Search Images Maps Play YouTube News Gmail Drive More »
Sign in
Screen reader users: click this link for accessible mode. Accessible mode has the same essential features but works better with your reader.

Patents

  1. Advanced Patent Search
Publication numberUS6915811 B2
Publication typeGrant
Application numberUS 10/307,671
Publication dateJul 12, 2005
Filing dateDec 2, 2002
Priority dateDec 4, 2001
Fee statusPaid
Also published asCA2469164A1, CA2469164C, CA2736057A1, CA2736057C, CN1298407C, CN1599634A, CN1935343A, CN1935344A, CN100448519C, CN100455344C, DE60226892D1, DE60239643D1, EP1450922A1, EP1450922A4, EP1450922B1, EP1900420A2, EP1900420A3, EP1900420B1, US20030116592, WO2003047715A1
Publication number10307671, 307671, US 6915811 B2, US 6915811B2, US-B2-6915811, US6915811 B2, US6915811B2
InventorsDavid W. Blanchette, Christopher M. Zetena, Michael Paloian, Anthony R. Orchard
Original AssigneeArch Chemicals, Inc.
Export CitationBiBTeX, EndNote, RefMan
External Links: USPTO, USPTO Assignment, Espacenet
Chemical feeder
US 6915811 B2
Abstract
A feeder that uses a local elevation or stationary wave of a body of water to facilitate the dissolving of a chlorine-containing water treatment chemical.
Images(21)
Previous page
Next page
Claims(32)
1. A feeder device for introducing a chemical into a flow of water comprising:
a feeder inlet and a feeder outlet;
a reservoir of the chemical in solid form and having a foraminate lower portion;
a first conduit having an outlet and in communication with the feeder inlet in at least a first feeder condition;
a wall surrounding the conduit outlet and extending upward thereof and, in at least said first feeder condition, maintaining a body of water in which said conduit outlet is immersed, wherein the wall has a plurality of first apertures through which said overflow passes in said first feeder condition, the first apertures having lower extremities that are above said conduit outlet yet below a lower extremity of an interior of the reservoir;
an outlet chamber which in at least said first feeder condition receives overflow containing the dissolved chemical from the body and is in communication with the feeder outlet.
2. The device of claim 1 wherein said conduit outlet comprises a flat fan nozzle aimed upward.
3. The device of claim 1 wherein the nozzle has dimensions effective to carry a water flow rate of between 0.2 gpm and 2 gpm (0.8 and 8 liters/minute) at 5 psig.
4. The device of claim 1 wherein said wall has:
a continuous portion extending to a height above the conduit outlet so that upon a termination of the flow through the conduit outlet the conduit outlet remains below a surface of the body in a second feeder condition.
5. The device of claim 4 wherein the continuous portion ends a height below a lowest height of the chemical in the reservoir so that in the second feeder condition the surface of the body is below said lowest height.
6. The device of claim 1 wherein:
the reservoir comprises an inverted polymeric bottle having an externally threaded portion engaged to an internally threaded receptacle of the feeder when installed thereto;
a removable feeder cover has an installed condition covering the inverted bottle and sealed relative to a feeder body so as to permit a feeder headspace to be maintained at a pressure of 10 psig.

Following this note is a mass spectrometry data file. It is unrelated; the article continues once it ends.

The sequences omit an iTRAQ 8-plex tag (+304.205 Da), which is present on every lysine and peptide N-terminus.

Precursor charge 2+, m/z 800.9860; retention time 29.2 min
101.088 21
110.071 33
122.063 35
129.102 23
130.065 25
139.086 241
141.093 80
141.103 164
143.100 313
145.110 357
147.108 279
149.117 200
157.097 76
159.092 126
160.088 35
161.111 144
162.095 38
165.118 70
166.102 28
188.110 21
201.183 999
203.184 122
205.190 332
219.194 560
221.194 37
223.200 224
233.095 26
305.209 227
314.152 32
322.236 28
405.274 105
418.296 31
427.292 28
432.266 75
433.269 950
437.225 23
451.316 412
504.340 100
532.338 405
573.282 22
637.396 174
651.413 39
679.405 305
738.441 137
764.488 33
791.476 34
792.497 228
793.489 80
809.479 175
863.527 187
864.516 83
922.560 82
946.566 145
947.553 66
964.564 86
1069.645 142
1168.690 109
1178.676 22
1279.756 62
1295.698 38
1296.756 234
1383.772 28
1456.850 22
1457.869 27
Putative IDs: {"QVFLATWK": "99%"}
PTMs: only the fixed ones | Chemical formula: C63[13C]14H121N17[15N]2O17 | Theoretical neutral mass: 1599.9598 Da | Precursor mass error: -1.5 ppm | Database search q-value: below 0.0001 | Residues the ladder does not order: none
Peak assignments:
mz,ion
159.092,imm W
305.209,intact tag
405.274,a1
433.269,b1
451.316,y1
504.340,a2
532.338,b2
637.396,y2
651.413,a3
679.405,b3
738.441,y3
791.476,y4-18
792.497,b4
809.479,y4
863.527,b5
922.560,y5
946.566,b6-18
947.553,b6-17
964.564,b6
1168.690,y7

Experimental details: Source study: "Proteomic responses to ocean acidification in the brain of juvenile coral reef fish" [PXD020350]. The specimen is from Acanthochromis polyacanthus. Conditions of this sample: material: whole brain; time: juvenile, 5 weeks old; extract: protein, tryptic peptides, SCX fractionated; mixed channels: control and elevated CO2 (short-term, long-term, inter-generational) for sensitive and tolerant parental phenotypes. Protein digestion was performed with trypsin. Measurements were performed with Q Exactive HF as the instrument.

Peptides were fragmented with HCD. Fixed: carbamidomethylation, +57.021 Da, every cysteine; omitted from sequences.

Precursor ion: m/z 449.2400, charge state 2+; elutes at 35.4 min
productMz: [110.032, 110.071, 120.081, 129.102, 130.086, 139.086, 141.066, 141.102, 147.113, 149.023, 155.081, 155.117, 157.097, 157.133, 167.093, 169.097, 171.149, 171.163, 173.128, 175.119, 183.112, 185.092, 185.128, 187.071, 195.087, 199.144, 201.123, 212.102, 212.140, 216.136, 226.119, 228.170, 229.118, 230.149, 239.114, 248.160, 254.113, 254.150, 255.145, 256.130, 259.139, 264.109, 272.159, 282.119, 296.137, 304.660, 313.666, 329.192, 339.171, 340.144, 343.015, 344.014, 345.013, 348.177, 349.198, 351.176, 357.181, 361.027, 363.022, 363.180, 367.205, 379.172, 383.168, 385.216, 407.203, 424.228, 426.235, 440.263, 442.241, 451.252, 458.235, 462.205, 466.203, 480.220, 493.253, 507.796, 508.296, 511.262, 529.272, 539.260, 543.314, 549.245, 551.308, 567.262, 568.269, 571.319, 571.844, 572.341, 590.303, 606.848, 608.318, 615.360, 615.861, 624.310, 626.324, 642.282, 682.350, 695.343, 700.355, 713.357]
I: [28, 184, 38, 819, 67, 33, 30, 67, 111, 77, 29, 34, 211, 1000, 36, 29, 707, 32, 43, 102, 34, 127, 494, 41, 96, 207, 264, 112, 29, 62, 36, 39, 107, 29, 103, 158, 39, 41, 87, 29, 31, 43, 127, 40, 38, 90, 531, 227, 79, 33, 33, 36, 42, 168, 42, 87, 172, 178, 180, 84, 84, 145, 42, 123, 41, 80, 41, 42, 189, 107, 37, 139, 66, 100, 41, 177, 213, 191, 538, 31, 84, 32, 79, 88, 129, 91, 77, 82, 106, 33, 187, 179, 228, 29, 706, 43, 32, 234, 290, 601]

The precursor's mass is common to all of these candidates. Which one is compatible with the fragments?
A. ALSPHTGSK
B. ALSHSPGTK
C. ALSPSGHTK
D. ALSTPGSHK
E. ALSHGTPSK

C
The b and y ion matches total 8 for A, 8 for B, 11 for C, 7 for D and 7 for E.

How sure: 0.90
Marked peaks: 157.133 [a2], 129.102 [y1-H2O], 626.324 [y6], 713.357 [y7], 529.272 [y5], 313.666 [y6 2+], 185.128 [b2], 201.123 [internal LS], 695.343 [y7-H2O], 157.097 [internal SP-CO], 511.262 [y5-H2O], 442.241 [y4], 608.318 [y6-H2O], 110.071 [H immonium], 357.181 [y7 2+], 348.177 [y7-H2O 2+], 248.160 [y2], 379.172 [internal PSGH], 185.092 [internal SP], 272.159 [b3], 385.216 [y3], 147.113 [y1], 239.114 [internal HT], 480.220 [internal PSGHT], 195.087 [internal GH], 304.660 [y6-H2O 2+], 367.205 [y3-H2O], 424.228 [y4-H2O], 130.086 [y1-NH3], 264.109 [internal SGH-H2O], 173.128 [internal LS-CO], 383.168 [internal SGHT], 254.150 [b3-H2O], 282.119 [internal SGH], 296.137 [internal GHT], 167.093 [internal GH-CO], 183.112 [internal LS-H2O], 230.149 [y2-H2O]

7. The device of claim 1 further comprising:
a user-actuated manual valve controlling flow through the conduit outlet.
8. The device of claim 7 wherein:
the user-actuated manual valve comprises a valve element rotatable about a valve axis through a plurality of orientations;
in a first group of said orientations the valve element provides a plurality of different degrees of restriction of the flow through the outlet conduit;
in at least one second of said orientations, the valve element prevents the flow through the conduit outlet and permits a drain flow from the outlet chamber and bypassing the feeder outlet.
9. The device of claim 8 further comprising:
a drain pan nondestructively removeably positioned below the valve element so as to receive the drain flow.
10. The device of claim 8 wherein:
the valve element comprises upper and lower surfaces;
an axle depends from the lower surface; and
a lever extends radially from the axle and is graspable by the user to rotate the valve element between the plurality of orientations.
11. The device of claim 8 wherein:
the valve element comprises upper and lower surfaces;
the valve element is held in compression between a flange at a proximal end of the conduit and a body portion of the feeder; and
the valve element has a first upper port aligned with an inlet of the conduit and a first lower port in communication with the first upper radially displaced from the valve axis.
12. The device of claim 8 wherein the valve element comprises:
upper and lower surfaces;
an inlet port in the lower surface, radially displaced from the valve axis and receiving water from the feeder inlet in the first feeder condition;
a central outlet port in the upper surface and admitting water to the first conduit in the first feeder condition; and
a passageway penetrating the upper and lower surfaces and passing the overflow in the first feeder condition.
13. The device of claim 12 wherein the inlet port in the lower surface comprises a n array of apertures in a lower flange of the valve, the apertures arranged at a plurality of different angular locations about a central axis of the valve element.
14. The device of claim 1 wherein:
in said first feeder condition, a flow through the conduit outlet represents a diversion of between 0.5% and 10% of a flow between the feeder inlet and outlet;
in a second feeder condition, there is substantially no flow through the conduit outlet and the flow between the feeder inlet and outlet is substantially the same as in the first feeder condition.